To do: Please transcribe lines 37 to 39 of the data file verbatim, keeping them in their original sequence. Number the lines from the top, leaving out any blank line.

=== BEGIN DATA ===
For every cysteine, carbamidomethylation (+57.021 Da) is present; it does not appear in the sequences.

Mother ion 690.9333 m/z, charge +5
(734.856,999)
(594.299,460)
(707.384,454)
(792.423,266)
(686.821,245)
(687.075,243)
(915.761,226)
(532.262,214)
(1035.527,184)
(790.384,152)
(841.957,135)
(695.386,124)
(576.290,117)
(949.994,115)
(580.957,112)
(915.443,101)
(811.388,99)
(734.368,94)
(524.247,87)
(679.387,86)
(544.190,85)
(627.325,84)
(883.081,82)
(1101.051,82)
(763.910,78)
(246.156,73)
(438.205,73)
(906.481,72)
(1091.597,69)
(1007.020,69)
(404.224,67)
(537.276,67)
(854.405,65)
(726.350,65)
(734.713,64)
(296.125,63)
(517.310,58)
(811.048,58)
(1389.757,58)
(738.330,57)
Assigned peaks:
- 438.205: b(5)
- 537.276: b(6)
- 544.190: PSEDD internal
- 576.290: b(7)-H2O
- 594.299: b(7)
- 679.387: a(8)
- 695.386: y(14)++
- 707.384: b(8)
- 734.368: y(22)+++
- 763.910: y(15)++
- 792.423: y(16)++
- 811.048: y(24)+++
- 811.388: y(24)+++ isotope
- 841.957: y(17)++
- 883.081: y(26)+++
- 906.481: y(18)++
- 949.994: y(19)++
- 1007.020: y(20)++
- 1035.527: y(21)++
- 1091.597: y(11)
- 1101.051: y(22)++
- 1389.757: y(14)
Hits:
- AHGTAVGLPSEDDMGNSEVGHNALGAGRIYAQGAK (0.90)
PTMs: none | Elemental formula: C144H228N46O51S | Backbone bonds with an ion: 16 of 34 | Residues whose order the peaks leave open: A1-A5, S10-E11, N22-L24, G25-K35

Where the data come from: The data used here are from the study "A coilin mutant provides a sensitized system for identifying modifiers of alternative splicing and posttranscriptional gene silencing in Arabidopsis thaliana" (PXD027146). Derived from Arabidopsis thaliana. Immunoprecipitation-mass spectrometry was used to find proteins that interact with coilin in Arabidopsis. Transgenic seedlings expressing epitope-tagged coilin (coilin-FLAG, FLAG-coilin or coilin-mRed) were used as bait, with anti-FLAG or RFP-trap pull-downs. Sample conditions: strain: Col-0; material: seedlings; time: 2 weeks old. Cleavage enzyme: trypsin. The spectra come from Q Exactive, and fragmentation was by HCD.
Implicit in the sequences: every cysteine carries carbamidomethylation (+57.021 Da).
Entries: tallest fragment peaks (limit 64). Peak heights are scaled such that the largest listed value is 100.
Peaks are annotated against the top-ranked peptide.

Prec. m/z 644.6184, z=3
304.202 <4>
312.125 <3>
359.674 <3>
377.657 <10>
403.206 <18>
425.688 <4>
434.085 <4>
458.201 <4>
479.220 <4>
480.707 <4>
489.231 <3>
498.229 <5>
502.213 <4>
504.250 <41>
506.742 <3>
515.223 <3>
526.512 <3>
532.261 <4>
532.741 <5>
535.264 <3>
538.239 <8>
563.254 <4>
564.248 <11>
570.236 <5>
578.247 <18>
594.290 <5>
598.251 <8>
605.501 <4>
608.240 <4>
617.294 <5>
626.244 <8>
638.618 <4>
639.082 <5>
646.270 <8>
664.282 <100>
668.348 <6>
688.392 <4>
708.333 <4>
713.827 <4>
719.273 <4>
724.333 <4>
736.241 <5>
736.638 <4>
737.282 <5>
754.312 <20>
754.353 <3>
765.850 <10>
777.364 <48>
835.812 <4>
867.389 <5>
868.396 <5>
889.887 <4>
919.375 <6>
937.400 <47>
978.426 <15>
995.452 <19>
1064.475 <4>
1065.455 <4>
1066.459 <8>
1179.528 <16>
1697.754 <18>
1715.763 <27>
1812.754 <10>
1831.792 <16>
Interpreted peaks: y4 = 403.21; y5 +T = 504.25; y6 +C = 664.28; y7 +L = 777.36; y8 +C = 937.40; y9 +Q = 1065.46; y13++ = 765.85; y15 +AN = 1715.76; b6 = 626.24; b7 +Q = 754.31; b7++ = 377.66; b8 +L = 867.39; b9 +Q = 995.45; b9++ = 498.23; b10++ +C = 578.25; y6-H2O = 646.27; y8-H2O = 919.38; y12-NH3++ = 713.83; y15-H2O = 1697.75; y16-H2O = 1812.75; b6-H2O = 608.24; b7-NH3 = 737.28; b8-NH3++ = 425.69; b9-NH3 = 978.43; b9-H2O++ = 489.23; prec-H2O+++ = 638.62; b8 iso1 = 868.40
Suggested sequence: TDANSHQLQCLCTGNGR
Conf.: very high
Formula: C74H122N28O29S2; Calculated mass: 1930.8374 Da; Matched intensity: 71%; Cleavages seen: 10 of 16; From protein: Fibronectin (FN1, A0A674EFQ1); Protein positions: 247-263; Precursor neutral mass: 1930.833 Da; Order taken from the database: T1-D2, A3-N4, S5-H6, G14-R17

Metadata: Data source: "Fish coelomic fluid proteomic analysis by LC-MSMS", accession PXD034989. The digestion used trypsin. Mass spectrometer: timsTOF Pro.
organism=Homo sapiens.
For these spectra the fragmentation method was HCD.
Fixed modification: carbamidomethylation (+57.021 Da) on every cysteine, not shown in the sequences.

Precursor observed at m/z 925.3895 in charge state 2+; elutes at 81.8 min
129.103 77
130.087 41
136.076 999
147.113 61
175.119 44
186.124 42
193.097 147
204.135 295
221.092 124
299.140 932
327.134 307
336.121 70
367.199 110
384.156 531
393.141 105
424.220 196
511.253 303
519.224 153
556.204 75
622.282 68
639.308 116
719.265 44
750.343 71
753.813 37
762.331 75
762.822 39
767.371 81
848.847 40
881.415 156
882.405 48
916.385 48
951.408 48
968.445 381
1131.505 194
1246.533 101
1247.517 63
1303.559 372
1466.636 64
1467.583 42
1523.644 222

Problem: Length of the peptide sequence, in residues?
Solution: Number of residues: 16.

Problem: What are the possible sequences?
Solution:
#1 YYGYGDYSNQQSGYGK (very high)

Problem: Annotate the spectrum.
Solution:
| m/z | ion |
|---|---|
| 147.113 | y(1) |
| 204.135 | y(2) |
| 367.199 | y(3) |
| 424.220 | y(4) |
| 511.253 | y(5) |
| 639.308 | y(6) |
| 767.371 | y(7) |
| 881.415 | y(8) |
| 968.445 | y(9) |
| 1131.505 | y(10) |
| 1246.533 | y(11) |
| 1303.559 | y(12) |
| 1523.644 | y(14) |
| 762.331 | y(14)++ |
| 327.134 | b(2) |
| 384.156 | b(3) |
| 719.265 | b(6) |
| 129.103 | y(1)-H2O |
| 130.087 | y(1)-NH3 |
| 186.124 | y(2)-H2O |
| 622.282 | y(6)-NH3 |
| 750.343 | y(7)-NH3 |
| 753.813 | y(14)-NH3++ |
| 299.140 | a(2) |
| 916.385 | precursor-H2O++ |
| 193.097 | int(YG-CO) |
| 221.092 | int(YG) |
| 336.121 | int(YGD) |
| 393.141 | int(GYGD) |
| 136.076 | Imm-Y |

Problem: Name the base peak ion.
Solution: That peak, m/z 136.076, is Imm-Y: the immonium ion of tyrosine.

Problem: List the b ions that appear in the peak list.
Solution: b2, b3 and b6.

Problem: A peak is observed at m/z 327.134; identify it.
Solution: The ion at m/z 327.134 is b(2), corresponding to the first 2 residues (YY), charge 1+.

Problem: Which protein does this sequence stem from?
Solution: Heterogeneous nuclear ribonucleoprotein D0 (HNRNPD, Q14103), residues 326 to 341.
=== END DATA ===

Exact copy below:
(734.713,64)
(296.125,63)
(517.310,58)